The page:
Fifty years ago when the March on Washington for Jobs and Freedom electrified the nation, buses came from everywhere, filled with people clamoring for social and economic justice. They didn’t yet know they would hear Martin Luther King deliver what would become his most famous speech. The “I Have a Dream” speech.
Among the crowds at the March on Washington were untallied number of New Englanders. Many have been asked their recollections about the march in recent days.
Below are stories about 10 New Englanders (and more) who were at the March on Washington.
Hartford, Conn.’s first black mayor, Thirman Milner was among those from Connecticut who made the trip. He shared his recollections with the Hartford Courant. Now-retired Pratt & Whitney engineer Robert Lewis of South Windsor was another. “It was the largest crowd I’d ever seen in my life at one time,” he recalled. “It was clear in my mind that with the momentum that was built up in that crowd, there would be no turning back in terms of the civil rights movement.”
Though pundits predicted violence when the crowd converged on Washington, the reality was very different. It had an air of a picnic, a great festival. And one of the attractions to going was the chance to rub elbows with famous folks. Baseball played Jackie Robinson spent much of the day shaking hands, as did Sammy Davis Jr. Paul Newman, the longtime Westport resident, was also front and center at the march, among the raft of celebrities who showed up at the event, including future NRA frontman Charlton Heston, Harry Belafonte and two singers familiar to denizens of Cambridge, Mass., coffeehouses and the Newport Folk Festival: Joan Baez and Bob Dylan.
Keene, N.H., sent seminarian Jonathan Daniels to the march. The recent discovery of a photo of Daniels at the march surprised friends, who didn’t know he had attended. Daniels, a martyr in the Episcopal church, gave his whole life to the Civil Rights cause. He was killed Aug. 20, 1965, while shielding a black teenager from a shotgun-toting white special deputy shortly after being released from jail in Hayneville, Ala. His shooter was never convicted. King would pay tribute to Daniels after his death, saying: “One of the most heroic Christian deeds of which I have heard in my entire ministry was performed by Jonathan Daniels.”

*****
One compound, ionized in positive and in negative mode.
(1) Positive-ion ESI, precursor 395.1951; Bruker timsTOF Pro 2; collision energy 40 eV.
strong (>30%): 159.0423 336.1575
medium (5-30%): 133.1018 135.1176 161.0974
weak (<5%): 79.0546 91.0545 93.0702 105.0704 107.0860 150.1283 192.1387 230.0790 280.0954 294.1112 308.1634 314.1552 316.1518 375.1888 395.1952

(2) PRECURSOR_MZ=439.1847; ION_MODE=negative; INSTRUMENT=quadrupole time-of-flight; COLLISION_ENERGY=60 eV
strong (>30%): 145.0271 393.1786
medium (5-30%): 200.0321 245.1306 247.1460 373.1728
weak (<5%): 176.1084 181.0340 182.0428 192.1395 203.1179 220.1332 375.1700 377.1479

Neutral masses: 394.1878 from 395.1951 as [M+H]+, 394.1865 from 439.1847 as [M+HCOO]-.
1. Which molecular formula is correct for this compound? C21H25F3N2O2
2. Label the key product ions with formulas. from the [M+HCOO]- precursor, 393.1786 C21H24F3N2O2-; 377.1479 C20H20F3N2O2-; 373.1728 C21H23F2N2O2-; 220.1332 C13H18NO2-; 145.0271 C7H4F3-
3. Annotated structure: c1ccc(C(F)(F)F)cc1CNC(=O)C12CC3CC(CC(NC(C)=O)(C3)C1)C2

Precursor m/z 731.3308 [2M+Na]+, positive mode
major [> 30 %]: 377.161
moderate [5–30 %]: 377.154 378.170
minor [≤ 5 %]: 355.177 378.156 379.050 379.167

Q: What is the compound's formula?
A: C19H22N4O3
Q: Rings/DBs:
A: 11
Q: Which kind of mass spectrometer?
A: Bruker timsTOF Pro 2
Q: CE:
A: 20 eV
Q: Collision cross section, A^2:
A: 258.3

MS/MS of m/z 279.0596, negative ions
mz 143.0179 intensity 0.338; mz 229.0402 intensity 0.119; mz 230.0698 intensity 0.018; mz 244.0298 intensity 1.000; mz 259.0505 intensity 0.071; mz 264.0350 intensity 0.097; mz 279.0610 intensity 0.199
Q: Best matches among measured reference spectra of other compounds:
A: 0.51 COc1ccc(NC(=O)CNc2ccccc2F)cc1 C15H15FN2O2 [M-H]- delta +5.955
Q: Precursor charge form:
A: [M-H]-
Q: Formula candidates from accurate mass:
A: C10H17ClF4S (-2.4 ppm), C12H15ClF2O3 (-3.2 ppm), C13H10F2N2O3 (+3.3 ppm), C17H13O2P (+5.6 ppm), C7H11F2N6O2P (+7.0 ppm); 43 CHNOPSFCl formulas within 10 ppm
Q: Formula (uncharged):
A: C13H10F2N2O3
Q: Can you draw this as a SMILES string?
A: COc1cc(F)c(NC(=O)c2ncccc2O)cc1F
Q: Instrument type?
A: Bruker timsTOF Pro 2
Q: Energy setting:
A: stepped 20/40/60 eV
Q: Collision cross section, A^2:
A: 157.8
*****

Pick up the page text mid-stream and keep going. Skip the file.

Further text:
Michael Grunko of Bangor, Maine, was only 17 when the march took place. Still, he made the journey in fits and starts from Maine to the March on Washington in time to be there. It was only one event in a lifetime full of activism for Grunko, who went on to be president of his union, SEIU Local 509. Now retired, he is still active in politics: “until we can dedicate our lives to the welfare of the common good, and not wealth accumulation, then we are not done,” he said.
Gerald E. Talbot, the first African-American elected to the Maine State Legislature, has spent his life educating people about Maine’s black history. He talked to WCSH television last year about the experience of traveling to the march. “A lot of people came up to you and said don’t go. There’s going to be violence … But you had to go because of what it meant. It was the greatest experience of my life.”
If Rev. Vernon “Little Arrow” Carter hadn’t attended the March on Washington, that would have been astounding. Carter was a lifelong activist and advocate for civil rights. Though he passed away in Vermont, he carried out most of his protests in Boston, where he marched with Martin Luther King when he visited the city in 1965. His determination to make change was probably most evident in his 114-day picket of the Boston School Committee headquarters. Sometimes alone, he marched with a sign protesting the segregation of Boston schools. In 1985, the Boston School Committee awarded him a citation for his efforts to desegregate the schools.
A contingent of 400 Rhode Islanders travelled to the March on Washington. Among them, Lemuel Fuller of East Providence. Fuller recalls the awesome sight of rows of buses marked with signs from the states where they came from, Massachusetts to Florida. And he recalls the crowd listening intently to the entirety of King’s speech and coming away inspired. King, he said, “Taught us not to hate or be angry all the time. Be concerned. Be involved.“
It’s a long way to Washington from Vermont, but the Green Mountain State was still well represented at the March on Washington. Paul Stone of Orwell attended with his younger sister. Arlene Carter, Bernadette Williams, Vernita Weller, the family of Rev. Carter, were all there, as was teacher Leda Schubert. Kimberly Cheney, former attorney general of the state, also attended with his two-year-old son strapped on his back. They offered some reflections on the march to Vermont Public Television.
Our cover photo comes from Flickr.